Dealing With Today's Teen Issues
Imagine growing up today: Your best friend got a nose ring, tattoos abound in gym class, and classmates talk about everything from hairstyles to homosexuality in Internet chat rooms. Think about raging hormones, a need to rebel, and peer pressure in your child's daily life. It's no wonder that teens and preteens have the potential for making mistakes that could affect the rest of their lives. Some of these mistakes may involve alcohol and drug use or abuse, high-risk sexual behavior, or violence. Your teen may also be dealing with stress or depression.
The world has changed so quickly that parents may not recognize the pitfalls awaiting their children. You may be shocked and confused by your child's completely unfamiliar world. Help your child to make good choices by understanding the daily pressures he or she must deal with. Don't isolate yourself from his or her reality out of fear or feeling uncomfortable.
Ask your child to tell you about anything that bothers him or her, such as bullying or a concern about a friend's actions. And have ongoing talks about your child's everyday activities.
- Stay involved. Know who your child's friends and their parents are. And know where your child is and what your child does in his or her spare time. This doesn't mean you should grill or nag your child. Instead, show interest and demonstrate that you care about his or her general welfare.
- Remember to listen, listen, listen. The best way to find out the issues your child faces is to keep discussion open and listen to what he or she talks about. Avoid the 2 Ps—patronizing and preaching.
- Support his or her interests. Ask questions about which subjects and activities excite him or her, and try to expand on them. For example, if your daughter loves to draw, consider visiting a museum to expose her to other art forms.
- Don't panic. Just because your child expresses a desire for something you disagree with, don't jump to conclusions. For example, if your daughter wants to get a tattoo or a navel ring, it does not mean she is on drugs and on a downward spiral. If she gets good grades, has good friends, and responsibly juggles a full schedule, she is likely just trying to express her individuality—separating herself from her parents by trying to identify with her peers—and a navel ring is one way of doing that. Regardless of the solution, attentively listen and try to understand her viewpoint. Be willing to say: "The problem is ours. We are worried because of ... "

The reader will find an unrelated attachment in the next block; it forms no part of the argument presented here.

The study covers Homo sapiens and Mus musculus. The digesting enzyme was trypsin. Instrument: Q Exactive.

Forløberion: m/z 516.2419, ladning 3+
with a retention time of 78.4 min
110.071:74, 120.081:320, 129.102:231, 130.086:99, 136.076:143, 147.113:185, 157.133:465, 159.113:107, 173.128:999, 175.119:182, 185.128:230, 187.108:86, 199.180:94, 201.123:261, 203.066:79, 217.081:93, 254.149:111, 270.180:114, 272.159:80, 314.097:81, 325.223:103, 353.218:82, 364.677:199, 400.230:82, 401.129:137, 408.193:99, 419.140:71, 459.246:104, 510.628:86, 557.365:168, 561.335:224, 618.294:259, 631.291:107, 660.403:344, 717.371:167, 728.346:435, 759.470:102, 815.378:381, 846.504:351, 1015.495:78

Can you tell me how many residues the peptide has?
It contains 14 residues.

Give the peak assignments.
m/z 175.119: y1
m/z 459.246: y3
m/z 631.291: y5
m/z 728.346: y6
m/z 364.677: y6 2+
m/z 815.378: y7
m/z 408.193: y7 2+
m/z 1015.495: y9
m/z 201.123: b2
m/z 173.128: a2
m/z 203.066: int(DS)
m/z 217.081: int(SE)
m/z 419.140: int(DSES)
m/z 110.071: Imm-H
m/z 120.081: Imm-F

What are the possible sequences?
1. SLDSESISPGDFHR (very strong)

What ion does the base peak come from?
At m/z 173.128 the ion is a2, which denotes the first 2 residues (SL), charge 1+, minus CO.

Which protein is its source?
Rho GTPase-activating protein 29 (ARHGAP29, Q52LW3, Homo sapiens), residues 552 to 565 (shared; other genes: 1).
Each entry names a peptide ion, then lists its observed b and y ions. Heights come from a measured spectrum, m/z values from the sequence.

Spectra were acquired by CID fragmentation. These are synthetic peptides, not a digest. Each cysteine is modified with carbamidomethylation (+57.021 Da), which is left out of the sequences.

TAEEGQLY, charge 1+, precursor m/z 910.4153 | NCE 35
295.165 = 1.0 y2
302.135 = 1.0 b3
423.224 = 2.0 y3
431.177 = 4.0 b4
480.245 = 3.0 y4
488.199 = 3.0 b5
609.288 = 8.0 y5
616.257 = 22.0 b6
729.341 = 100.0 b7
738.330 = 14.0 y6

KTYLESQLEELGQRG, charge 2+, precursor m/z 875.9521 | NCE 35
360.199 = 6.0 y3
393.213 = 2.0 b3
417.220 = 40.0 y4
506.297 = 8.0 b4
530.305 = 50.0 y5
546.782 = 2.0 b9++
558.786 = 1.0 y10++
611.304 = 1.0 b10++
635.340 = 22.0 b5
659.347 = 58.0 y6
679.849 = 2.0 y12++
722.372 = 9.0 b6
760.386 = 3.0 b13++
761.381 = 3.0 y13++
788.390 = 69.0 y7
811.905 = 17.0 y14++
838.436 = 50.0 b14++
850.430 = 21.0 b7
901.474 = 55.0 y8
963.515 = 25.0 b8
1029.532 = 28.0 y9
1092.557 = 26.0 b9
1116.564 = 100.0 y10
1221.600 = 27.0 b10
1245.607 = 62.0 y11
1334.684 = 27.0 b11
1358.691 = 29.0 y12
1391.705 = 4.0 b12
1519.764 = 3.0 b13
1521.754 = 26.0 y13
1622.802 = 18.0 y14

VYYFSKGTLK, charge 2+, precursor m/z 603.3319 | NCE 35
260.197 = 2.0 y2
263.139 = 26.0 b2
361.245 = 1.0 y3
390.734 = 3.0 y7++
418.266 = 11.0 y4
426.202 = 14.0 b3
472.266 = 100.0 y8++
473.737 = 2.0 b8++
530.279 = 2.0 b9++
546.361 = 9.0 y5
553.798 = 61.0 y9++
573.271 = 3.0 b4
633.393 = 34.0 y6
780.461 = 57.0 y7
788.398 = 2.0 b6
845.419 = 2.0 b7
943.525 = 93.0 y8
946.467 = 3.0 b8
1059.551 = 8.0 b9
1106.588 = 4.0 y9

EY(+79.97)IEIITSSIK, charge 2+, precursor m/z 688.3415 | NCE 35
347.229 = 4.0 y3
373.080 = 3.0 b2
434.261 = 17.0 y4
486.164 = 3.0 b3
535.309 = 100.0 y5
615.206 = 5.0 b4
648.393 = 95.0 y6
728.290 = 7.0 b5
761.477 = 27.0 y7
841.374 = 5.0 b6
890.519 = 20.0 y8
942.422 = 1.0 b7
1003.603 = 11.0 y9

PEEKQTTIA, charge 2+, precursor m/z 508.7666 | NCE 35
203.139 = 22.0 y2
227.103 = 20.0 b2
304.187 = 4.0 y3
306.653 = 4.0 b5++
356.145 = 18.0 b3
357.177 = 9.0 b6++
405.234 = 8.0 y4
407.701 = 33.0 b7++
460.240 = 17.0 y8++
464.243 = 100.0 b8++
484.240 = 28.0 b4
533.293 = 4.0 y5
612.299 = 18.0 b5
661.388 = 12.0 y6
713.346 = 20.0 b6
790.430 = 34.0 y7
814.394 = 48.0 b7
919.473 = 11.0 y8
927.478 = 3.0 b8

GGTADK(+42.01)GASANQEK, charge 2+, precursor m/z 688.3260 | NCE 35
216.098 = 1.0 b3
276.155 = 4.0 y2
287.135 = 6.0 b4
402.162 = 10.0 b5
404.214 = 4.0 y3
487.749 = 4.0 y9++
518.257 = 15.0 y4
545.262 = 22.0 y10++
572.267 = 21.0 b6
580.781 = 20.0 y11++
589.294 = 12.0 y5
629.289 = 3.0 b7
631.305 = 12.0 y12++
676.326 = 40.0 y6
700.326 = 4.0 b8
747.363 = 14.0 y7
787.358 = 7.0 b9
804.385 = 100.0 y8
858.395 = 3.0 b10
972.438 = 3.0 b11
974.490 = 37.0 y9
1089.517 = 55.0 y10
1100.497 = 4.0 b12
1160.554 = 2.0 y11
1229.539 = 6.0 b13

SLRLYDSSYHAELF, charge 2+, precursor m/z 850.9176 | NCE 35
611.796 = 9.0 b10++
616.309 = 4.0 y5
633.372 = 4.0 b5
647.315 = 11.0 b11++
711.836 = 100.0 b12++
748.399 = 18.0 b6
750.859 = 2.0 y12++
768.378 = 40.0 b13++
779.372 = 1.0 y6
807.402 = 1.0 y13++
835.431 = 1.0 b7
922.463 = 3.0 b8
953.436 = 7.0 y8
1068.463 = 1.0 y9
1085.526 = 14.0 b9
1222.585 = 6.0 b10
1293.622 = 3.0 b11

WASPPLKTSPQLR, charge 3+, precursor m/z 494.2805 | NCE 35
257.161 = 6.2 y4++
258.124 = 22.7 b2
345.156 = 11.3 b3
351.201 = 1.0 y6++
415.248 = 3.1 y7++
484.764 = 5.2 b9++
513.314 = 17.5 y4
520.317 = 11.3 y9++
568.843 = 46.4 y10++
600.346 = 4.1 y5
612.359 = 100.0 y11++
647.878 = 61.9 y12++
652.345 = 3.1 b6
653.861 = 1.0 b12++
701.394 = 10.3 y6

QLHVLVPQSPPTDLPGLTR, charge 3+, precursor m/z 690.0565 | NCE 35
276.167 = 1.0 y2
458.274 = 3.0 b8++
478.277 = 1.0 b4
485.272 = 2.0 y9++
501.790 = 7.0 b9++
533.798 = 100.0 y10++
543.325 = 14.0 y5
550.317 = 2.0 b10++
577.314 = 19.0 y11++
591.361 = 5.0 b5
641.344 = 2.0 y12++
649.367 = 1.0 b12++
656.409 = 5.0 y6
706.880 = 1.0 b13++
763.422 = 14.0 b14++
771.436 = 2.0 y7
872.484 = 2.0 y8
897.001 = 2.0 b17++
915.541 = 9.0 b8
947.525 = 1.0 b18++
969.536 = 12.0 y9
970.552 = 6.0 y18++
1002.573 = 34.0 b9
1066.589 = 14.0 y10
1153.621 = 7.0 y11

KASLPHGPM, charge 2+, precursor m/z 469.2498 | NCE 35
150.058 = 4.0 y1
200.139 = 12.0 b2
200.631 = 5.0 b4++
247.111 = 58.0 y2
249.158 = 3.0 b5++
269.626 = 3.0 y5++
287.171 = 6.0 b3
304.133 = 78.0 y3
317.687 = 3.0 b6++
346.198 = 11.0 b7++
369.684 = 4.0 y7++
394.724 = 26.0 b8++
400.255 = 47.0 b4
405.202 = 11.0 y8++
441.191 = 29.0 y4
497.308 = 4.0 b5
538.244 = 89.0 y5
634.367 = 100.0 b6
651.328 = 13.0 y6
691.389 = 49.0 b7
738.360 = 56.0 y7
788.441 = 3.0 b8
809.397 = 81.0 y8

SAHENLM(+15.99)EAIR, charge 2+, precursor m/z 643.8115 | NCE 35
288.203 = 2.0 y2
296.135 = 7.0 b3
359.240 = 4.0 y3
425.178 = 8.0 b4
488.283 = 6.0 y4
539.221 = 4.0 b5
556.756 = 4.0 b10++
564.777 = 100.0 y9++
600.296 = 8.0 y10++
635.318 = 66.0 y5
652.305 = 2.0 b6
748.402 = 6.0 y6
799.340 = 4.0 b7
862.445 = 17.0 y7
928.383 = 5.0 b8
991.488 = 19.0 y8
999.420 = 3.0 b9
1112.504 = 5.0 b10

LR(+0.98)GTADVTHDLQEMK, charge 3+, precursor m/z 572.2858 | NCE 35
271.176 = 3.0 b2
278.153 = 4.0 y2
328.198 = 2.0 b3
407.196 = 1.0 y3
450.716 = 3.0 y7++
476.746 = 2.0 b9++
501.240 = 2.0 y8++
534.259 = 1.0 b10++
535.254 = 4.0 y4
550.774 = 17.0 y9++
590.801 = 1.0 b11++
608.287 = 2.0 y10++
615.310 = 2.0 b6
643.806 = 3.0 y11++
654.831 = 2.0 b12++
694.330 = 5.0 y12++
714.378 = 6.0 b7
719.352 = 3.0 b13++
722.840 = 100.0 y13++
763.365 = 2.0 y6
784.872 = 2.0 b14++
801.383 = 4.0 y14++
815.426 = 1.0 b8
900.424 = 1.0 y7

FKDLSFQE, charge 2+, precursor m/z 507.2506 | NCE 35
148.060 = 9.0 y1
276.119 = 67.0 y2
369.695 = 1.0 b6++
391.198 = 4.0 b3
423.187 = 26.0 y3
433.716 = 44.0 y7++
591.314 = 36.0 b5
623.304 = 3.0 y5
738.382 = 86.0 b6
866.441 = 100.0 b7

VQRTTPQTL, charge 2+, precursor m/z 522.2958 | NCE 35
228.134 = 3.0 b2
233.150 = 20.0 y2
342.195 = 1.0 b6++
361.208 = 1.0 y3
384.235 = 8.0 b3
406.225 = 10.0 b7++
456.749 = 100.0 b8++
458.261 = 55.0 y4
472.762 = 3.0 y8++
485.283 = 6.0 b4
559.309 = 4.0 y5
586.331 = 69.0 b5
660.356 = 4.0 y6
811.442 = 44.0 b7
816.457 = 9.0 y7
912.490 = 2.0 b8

- Seek compromises. Although parents need to set clear boundaries about what is acceptable to them, older children often rebel against parental dictates and absolutes. A navel ring may be one way your child tests his or her limits. As a compromise, you might offer more acceptable ear piercing or temporary tattoos.
Set clear limits about the Internet
and text messaging. Email, chat rooms, instant messages, social networking websites, and text messages are being used to taunt kids or hurt their feelings.
And most kids have Internet access—which virtually brings the world into your
home, including pornography, hate propaganda, and intense advertising. Internet
safety tips for your family include:
- Keep the computer in a shared area where you can see what your child is doing online.
- Check the Web browser history.
- Don't let your child use chat rooms. Your child may not realize he or she is communicating with a predatory adult.
- Use filters or other parental control features and block certain websites.
- Talk to your child about the potential dangers of the Internet. Get to know your child's online friends. And tell your child not to give out any personal identifying information or meet with an online contact.
|Primary Medical Reviewer||Susan C. Kim, MD - Pediatrics|
|Specialist Medical Reviewer||Louis Pellegrino, MD - Developmental Pediatrics|
|Last Revised||February 28, 2012|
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